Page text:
At one point, tethering was a simple process - installing a program from the Android Market would enable the feature and you were good to go. Of course, carriers didn't like this, because instead of paying them an extra $30(ish) a month to use their hotspot service, you were gaining access to the feature for free. So they had many tethering apps pulled from the Market. Not only that, but many carriers put a block directly on devices that disallowed the use of common tethering apps.
Oh, and the other cool new thing? Android! market.android.com/details?id=com…
— TiVo Margret Schmidt (@tivodesign) January 6, 2012
This comes as great news to TiVo owners as it allows them to control their DVRs from the comfort of their Android 2.1+ phone or 7-inch tablet (the app description makes particular reference to "7-inch tablet").
Google is making life a little easier for developers. Today a post on the official Android Developers Blog announced a new rule for OEMs that insist on skinning Ice Cream Sandwich: You must also include the unmodified ICS "Holo" Theme files. Regular users still have to deal with a skinned OS, but developers can opt out of the skinned parts for their app.
The stock ICS is browser is the best stock Android browser to date, there's no doubt about that. However, it's not perfect - it's actually missing one crucial setting: UA string switching. On the other side of the table, it brings a killer feature over from Honeycomb (found in settings > labs) called quick controls. Once enabled, the URL bar will disappear, giving you more screen real estate for browsing. To access the settings menu, address bar, tab bar, etc., a simple tap on either side of the screen will bring up a circular menu with all of the options right there.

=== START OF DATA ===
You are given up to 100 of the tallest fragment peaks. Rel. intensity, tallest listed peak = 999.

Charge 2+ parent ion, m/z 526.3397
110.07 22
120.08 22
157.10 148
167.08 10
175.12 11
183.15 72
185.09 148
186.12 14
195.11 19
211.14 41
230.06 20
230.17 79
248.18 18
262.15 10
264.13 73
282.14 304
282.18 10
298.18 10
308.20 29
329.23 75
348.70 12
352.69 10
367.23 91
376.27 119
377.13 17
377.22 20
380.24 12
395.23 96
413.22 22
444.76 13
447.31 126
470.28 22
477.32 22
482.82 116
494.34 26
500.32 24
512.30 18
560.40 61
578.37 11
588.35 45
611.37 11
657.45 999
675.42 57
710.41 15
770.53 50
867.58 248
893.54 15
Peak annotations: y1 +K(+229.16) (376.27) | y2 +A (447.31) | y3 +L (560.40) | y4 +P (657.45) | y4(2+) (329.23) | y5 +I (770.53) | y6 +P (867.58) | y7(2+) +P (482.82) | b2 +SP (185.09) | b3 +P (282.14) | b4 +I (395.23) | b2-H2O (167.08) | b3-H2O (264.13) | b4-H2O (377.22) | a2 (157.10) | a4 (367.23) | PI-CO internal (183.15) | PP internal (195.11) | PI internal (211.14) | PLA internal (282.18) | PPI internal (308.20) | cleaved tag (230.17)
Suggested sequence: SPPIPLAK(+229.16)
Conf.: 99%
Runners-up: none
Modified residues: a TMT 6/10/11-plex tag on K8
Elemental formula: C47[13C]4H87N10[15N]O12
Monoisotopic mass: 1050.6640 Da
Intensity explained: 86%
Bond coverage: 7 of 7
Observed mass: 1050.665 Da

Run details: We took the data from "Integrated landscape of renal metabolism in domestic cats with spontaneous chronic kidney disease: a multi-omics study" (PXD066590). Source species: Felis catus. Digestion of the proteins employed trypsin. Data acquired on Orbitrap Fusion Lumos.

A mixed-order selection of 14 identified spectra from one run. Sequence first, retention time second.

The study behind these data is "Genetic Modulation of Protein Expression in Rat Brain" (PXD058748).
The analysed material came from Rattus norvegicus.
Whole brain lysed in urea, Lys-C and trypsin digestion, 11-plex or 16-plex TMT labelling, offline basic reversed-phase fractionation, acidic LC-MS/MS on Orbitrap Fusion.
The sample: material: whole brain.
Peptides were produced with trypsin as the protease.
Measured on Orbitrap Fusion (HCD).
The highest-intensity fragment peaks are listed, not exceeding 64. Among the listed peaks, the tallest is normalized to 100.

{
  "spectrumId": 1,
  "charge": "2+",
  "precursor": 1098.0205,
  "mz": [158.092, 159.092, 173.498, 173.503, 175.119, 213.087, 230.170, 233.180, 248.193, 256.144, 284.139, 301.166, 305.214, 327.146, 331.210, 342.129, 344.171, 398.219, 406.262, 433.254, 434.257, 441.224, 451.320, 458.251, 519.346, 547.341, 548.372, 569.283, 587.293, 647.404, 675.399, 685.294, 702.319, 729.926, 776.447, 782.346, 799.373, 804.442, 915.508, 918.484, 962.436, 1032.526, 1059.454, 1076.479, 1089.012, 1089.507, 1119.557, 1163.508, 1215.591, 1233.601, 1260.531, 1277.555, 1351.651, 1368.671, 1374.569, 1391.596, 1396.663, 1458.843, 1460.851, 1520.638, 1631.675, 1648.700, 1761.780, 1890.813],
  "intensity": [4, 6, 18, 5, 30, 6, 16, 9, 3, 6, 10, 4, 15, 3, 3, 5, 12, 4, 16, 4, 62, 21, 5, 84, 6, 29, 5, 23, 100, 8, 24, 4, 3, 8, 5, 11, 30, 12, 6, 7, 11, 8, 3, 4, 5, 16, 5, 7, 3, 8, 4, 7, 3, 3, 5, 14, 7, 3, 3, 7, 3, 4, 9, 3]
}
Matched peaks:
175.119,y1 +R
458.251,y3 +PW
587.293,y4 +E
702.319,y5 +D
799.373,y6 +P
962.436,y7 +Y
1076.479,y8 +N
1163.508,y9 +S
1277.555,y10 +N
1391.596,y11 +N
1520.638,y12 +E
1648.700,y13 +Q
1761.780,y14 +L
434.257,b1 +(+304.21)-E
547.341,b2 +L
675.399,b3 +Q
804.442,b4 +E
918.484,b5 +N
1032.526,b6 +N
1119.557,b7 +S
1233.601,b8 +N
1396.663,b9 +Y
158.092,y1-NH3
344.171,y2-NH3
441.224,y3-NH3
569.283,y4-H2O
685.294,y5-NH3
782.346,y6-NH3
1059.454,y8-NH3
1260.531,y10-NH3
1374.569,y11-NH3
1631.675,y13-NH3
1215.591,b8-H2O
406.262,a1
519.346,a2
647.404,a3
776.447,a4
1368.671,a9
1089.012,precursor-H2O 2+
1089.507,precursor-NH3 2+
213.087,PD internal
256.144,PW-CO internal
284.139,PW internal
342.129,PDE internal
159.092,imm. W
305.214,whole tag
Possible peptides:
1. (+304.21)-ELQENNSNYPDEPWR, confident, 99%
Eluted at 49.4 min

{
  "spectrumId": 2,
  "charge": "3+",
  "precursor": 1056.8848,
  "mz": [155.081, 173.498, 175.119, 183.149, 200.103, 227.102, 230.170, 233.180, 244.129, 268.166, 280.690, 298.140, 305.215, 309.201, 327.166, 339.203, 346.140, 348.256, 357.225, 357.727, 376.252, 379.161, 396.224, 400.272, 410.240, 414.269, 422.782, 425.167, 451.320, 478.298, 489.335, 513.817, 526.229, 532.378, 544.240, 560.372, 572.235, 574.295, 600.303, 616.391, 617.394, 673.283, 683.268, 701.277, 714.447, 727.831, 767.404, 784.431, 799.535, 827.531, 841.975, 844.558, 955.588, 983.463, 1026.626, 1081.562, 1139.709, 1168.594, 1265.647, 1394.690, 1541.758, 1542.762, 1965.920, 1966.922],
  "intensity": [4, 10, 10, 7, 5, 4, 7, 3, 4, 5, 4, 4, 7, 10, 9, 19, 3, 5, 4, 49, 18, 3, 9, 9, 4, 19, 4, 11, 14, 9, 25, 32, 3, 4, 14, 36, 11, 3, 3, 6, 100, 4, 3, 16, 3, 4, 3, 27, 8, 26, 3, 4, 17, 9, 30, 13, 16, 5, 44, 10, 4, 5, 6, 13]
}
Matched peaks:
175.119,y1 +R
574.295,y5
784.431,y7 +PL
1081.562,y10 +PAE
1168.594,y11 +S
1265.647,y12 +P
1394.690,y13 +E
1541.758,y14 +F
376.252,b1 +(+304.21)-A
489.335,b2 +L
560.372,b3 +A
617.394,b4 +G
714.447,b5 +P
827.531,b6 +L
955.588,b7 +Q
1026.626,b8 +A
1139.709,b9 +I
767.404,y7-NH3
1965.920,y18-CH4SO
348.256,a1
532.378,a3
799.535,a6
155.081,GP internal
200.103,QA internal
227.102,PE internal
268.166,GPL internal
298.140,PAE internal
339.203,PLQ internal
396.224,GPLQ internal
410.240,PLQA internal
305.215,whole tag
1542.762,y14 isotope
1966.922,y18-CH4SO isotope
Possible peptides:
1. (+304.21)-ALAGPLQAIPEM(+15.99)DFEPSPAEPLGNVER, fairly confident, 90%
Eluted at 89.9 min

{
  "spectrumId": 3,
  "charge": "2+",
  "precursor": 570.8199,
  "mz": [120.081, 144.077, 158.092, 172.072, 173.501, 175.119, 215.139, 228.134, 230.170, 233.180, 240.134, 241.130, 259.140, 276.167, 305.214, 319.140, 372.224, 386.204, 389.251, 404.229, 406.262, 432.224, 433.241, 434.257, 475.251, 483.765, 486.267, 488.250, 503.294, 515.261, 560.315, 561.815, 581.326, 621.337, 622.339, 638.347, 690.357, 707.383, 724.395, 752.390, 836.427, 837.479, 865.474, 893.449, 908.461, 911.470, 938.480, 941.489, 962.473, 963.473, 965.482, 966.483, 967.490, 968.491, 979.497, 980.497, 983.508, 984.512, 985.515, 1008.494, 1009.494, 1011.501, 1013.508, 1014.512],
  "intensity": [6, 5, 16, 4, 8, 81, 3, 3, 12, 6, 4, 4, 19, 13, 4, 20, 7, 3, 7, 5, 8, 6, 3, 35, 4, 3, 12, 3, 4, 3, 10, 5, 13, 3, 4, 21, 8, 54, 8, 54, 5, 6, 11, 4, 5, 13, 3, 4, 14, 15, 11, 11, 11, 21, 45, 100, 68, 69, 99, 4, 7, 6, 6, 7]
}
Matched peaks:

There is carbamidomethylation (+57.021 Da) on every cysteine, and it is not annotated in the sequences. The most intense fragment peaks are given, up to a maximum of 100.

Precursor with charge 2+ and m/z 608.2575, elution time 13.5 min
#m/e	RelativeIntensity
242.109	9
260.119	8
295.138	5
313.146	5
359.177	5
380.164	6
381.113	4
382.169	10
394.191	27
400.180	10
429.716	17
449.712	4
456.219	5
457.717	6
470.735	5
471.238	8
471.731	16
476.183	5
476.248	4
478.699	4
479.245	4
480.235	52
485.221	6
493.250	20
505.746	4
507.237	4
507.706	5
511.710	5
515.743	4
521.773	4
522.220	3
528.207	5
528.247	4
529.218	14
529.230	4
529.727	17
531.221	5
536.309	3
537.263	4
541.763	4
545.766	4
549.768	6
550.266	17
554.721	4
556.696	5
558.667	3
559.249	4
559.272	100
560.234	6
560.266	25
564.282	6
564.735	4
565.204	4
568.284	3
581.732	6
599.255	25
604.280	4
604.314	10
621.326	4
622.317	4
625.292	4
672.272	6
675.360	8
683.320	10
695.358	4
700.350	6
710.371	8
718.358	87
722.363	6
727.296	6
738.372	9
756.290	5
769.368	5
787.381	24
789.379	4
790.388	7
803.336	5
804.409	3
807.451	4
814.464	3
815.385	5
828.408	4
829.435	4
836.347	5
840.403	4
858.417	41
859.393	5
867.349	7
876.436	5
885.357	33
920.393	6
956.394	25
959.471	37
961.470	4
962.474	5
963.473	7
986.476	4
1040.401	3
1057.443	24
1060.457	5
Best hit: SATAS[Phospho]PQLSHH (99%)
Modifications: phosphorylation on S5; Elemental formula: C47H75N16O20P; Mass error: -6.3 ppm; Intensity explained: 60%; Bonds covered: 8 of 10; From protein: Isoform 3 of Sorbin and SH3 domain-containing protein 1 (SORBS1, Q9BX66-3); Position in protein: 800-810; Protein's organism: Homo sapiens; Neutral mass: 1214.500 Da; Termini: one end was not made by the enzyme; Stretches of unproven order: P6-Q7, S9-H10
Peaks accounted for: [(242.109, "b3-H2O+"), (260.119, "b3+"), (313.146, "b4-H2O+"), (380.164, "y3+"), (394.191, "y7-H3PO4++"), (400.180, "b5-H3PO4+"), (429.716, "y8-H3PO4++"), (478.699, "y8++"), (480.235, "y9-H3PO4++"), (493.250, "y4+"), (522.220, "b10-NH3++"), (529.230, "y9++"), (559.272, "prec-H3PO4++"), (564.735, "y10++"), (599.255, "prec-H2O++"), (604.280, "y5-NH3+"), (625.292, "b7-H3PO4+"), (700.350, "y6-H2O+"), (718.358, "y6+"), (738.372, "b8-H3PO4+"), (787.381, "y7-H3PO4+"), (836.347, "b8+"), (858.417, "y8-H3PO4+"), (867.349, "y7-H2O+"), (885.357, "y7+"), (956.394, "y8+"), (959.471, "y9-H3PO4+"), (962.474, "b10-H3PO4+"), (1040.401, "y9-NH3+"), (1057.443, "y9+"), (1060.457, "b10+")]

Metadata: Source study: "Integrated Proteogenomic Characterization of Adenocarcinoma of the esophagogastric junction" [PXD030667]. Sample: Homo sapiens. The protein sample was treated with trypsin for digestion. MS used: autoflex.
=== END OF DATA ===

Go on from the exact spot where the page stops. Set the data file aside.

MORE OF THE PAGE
There are many reasons why you may need to keep an eye on what's going with your bandwidth at any given moment, especially while on a cell network. Perhaps you need to monitor a download that's going on in the background, or maybe you just need to make sure that no apps are hogging data without permission. Whatever the reason, if you've been searching for an easy to way to address this issue, we've found the solution: Network Monitor Mini.
We know, we told you our holiday giveaway series would feature some of our largest contests to date. And it did - we gave away over a dozen tablets and nearly as many phones to our readers. But we thought we'd start the new year off with our biggest giveaway yet (an international one, to boot) - 10 Samsung Galaxy Nexus smartphones, courtesy of our amazingly generous friends at AVAST Software.
After getting a glimpse of Avast's new mobile security solution a few weeks ago, I just had to dive in and give the app a full review. Avast, the long-awaited marriage of Avast and IT Agents' Theft Aware (see our review), certainly doesn't disappoint. It has an insane number of features, all of which appear to work perfectly, and it sounds like things will only be improving with time.
And did I mention the full-featured, root-enhanced app is completely free with no paid version in sight?
Having the ability to access your desktop or laptop computer from your mobile device is one of the easiest ways to ensure you always have the files that you need, and Splashtop's remote desktop software is on sale today in the Amazon Appstore for $0.99 to help you do just that.
As 2011 comes to a close, the internet is abuzz with best of, top, and most popular posts covering the past year. Mobile analytics firm Mobilewalla has gotten in on the action and released a list of the highest rated apps of 2011, as chosen using their own ranking system. The list itself covers all four major mobile platforms (Android, iOS, Blackberry, and Windows Phone 7), but, naturally, we're just going to discuss the Android entries.
As a follow-up to the mother of all game roundups I posted the other day, today let's take a look at all the app roundups posted throughout this past year.
As before, everyone should find something of interest in the lists below (if you don't, I don't believe you). Use one of the two strategies: